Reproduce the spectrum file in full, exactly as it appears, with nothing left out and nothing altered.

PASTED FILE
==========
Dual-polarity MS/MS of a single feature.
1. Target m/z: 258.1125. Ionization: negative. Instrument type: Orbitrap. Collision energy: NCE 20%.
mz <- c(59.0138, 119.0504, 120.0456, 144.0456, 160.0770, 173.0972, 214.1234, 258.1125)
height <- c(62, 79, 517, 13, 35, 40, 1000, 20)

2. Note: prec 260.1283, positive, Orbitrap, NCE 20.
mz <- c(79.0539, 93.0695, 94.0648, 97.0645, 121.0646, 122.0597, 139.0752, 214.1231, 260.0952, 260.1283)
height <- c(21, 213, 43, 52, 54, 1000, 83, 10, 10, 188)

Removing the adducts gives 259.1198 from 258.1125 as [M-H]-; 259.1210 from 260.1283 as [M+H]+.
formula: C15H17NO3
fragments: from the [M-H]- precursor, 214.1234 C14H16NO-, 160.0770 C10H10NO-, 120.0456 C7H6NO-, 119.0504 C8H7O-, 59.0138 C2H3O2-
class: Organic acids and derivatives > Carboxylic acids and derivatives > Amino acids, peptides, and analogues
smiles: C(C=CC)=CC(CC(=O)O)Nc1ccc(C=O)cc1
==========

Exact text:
Dual-polarity MS/MS of a single feature.
1. Target m/z: 258.1125. Ionization: negative. Instrument type: Orbitrap. Collision energy: NCE 20%.
mz <- c(59.0138, 119.0504, 120.0456, 144.0456, 160.0770, 173.0972, 214.1234, 258.1125)
height <- c(62, 79, 517, 13, 35, 40, 1000, 20)

2. Note: prec 260.1283, positive, Orbitrap, NCE 20.
mz <- c(79.0539, 93.0695, 94.0648, 97.0645, 121.0646, 122.0597, 139.0752, 214.1231, 260.0952, 260.1283)
height <- c(21, 213, 43, 52, 54, 1000, 83, 10, 10, 188)

Removing the adducts gives 259.1198 from 258.1125 as [M-H]-; 259.1210 from 260.1283 as [M+H]+.
formula: C15H17NO3
fragments: from the [M-H]- precursor, 214.1234 C14H16NO-, 160.0770 C10H10NO-, 120.0456 C7H6NO-, 119.0504 C8H7O-, 59.0138 C2H3O2-
class: Organic acids and derivatives > Carboxylic acids and derivatives > Amino acids, peptides, and analogues
smiles: C(C=CC)=CC(CC(=O)O)Nc1ccc(C=O)cc1